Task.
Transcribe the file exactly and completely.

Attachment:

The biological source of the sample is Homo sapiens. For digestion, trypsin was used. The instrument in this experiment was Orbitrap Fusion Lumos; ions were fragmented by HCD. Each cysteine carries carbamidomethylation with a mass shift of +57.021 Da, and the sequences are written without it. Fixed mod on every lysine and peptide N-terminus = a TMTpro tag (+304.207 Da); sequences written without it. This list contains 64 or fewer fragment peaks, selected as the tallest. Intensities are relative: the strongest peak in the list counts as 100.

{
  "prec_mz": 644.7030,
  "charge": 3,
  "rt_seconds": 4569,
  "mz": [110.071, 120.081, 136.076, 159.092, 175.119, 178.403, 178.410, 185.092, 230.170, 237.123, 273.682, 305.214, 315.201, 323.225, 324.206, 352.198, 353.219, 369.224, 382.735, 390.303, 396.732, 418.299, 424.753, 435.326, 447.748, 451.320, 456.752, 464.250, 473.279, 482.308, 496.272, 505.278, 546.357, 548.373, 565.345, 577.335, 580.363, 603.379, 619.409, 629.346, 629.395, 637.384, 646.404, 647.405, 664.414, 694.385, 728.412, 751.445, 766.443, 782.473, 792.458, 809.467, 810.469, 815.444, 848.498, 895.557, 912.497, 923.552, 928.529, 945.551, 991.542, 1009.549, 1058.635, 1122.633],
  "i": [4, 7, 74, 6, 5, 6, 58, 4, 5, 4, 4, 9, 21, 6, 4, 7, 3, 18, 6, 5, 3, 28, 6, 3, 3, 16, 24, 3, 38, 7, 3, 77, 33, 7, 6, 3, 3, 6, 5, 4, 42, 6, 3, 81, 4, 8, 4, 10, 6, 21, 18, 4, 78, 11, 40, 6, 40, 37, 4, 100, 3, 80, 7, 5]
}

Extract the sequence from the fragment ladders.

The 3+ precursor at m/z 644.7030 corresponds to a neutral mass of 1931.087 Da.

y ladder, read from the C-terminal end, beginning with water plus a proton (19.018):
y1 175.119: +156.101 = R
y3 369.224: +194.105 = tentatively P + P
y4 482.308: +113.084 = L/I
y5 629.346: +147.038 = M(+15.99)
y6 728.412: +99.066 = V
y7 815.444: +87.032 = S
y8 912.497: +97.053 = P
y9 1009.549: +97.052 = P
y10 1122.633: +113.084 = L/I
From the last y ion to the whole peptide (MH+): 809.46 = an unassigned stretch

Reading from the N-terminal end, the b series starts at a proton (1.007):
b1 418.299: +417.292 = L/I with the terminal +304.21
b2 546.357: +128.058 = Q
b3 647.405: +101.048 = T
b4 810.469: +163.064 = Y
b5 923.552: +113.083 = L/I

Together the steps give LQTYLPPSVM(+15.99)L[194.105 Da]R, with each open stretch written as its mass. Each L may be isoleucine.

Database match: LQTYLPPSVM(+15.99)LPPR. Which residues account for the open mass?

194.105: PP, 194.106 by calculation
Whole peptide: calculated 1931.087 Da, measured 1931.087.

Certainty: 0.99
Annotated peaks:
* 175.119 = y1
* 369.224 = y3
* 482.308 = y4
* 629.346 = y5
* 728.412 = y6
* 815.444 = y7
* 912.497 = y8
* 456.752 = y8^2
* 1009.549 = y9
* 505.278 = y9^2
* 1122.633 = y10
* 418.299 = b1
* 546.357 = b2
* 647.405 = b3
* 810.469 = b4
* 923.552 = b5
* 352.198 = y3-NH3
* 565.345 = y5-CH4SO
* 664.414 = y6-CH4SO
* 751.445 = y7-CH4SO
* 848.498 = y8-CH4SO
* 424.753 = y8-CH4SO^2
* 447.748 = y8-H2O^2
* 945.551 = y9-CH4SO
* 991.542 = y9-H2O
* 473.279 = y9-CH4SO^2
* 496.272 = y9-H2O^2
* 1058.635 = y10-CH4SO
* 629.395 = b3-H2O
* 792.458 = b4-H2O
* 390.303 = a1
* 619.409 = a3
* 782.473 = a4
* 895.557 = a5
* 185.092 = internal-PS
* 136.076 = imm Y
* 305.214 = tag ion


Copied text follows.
The biological source of the sample is Homo sapiens. For digestion, trypsin was used. The instrument in this experiment was Orbitrap Fusion Lumos; ions were fragmented by HCD. Each cysteine carries carbamidomethylation with a mass shift of +57.021 Da, and the sequences are written without it. Fixed mod on every lysine and peptide N-terminus = a TMTpro tag (+304.207 Da); sequences written without it. This list contains 64 or fewer fragment peaks, selected as the tallest. Intensities are relative: the strongest peak in the list counts as 100.

{
  "prec_mz": 644.7030,
  "charge": 3,
  "rt_seconds": 4569,
  "mz": [110.071, 120.081, 136.076, 159.092, 175.119, 178.403, 178.410, 185.092, 230.170, 237.123, 273.682, 305.214, 315.201, 323.225, 324.206, 352.198, 353.219, 369.224, 382.735, 390.303, 396.732, 418.299, 424.753, 435.326, 447.748, 451.320, 456.752, 464.250, 473.279, 482.308, 496.272, 505.278, 546.357, 548.373, 565.345, 577.335, 580.363, 603.379, 619.409, 629.346, 629.395, 637.384, 646.404, 647.405, 664.414, 694.385, 728.412, 751.445, 766.443, 782.473, 792.458, 809.467, 810.469, 815.444, 848.498, 895.557, 912.497, 923.552, 928.529, 945.551, 991.542, 1009.549, 1058.635, 1122.633],
  "i": [4, 7, 74, 6, 5, 6, 58, 4, 5, 4, 4, 9, 21, 6, 4, 7, 3, 18, 6, 5, 3, 28, 6, 3, 3, 16, 24, 3, 38, 7, 3, 77, 33, 7, 6, 3, 3, 6, 5, 4, 42, 6, 3, 81, 4, 8, 4, 10, 6, 21, 18, 4, 78, 11, 40, 6, 40, 37, 4, 100, 3, 80, 7, 5]
}

Extract the sequence from the fragment ladders.

The 3+ precursor at m/z 644.7030 corresponds to a neutral mass of 1931.087 Da.

y ladder, read from the C-terminal end, beginning with water plus a proton (19.018):
y1 175.119: +156.101 = R
y3 369.224: +194.105 = tentatively P + P
y4 482.308: +113.084 = L/I
y5 629.346: +147.038 = M(+15.99)
y6 728.412: +99.066 = V
y7 815.444: +87.032 = S
y8 912.497: +97.053 = P
y9 1009.549: +97.052 = P
y10 1122.633: +113.084 = L/I
From the last y ion to the whole peptide (MH+): 809.46 = an unassigned stretch

Reading from the N-terminal end, the b series starts at a proton (1.007):
b1 418.299: +417.292 = L/I with the terminal +304.21
b2 546.357: +128.058 = Q
b3 647.405: +101.048 = T
b4 810.469: +163.064 = Y
b5 923.552: +113.083 = L/I

Together the steps give LQTYLPPSVM(+15.99)L[194.105 Da]R, with each open stretch written as its mass. Each L may be isoleucine.

Database match: LQTYLPPSVM(+15.99)LPPR. Which residues account for the open mass?

194.105: PP, 194.106 by calculation
Whole peptide: calculated 1931.087 Da, measured 1931.087.

Certainty: 0.99
Annotated peaks:
* 175.119 = y1
* 369.224 = y3
* 482.308 = y4
* 629.346 = y5
* 728.412 = y6
* 815.444 = y7
* 912.497 = y8
* 456.752 = y8^2
* 1009.549 = y9
* 505.278 = y9^2
* 1122.633 = y10
* 418.299 = b1
* 546.357 = b2
* 647.405 = b3
* 810.469 = b4
* 923.552 = b5
* 352.198 = y3-NH3
* 565.345 = y5-CH4SO
* 664.414 = y6-CH4SO
* 751.445 = y7-CH4SO
* 848.498 = y8-CH4SO
* 424.753 = y8-CH4SO^2
* 447.748 = y8-H2O^2
* 945.551 = y9-CH4SO
* 991.542 = y9-H2O
* 473.279 = y9-CH4SO^2
* 496.272 = y9-H2O^2
* 1058.635 = y10-CH4SO
* 629.395 = b3-H2O
* 792.458 = b4-H2O
* 390.303 = a1
* 619.409 = a3
* 782.473 = a4
* 895.557 = a5
* 185.092 = internal-PS
* 136.076 = imm Y
* 305.214 = tag ion